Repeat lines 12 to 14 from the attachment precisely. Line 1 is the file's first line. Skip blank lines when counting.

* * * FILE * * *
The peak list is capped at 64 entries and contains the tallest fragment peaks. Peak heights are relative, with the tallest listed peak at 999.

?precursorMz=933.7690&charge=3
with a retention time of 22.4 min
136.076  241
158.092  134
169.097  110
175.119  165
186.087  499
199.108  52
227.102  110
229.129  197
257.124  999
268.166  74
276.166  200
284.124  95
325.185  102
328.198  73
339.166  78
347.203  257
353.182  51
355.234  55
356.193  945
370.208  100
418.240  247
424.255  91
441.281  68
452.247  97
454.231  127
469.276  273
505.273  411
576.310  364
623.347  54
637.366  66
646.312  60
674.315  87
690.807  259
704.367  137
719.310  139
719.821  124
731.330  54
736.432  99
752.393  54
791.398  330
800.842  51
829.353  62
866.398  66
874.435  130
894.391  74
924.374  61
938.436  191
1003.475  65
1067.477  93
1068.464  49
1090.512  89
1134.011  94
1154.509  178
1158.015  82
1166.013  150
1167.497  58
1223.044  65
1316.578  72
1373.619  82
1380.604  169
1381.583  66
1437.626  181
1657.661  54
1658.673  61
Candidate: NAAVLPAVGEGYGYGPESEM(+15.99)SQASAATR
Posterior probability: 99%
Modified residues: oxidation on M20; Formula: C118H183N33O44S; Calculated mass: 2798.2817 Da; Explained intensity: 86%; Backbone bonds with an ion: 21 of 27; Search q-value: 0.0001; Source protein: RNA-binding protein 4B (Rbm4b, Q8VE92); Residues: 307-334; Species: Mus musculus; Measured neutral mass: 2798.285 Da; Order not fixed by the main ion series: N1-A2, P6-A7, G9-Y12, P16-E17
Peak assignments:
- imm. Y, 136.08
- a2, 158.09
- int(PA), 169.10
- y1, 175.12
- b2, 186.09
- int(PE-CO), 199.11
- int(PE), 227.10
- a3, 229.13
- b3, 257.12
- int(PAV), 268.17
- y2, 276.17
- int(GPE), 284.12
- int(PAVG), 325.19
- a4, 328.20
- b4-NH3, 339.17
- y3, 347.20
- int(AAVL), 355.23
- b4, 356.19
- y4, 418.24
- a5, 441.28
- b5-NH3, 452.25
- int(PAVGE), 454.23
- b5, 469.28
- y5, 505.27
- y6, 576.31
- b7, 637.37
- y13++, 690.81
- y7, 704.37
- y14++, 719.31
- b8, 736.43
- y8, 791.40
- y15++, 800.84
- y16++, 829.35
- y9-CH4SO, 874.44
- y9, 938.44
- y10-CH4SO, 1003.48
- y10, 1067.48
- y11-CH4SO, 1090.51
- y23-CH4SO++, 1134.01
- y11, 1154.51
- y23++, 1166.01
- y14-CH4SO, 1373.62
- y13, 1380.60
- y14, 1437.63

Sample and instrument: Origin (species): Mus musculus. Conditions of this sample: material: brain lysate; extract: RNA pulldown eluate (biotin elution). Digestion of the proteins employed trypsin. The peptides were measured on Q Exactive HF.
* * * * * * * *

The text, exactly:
257.124  999
268.166  74
276.166  200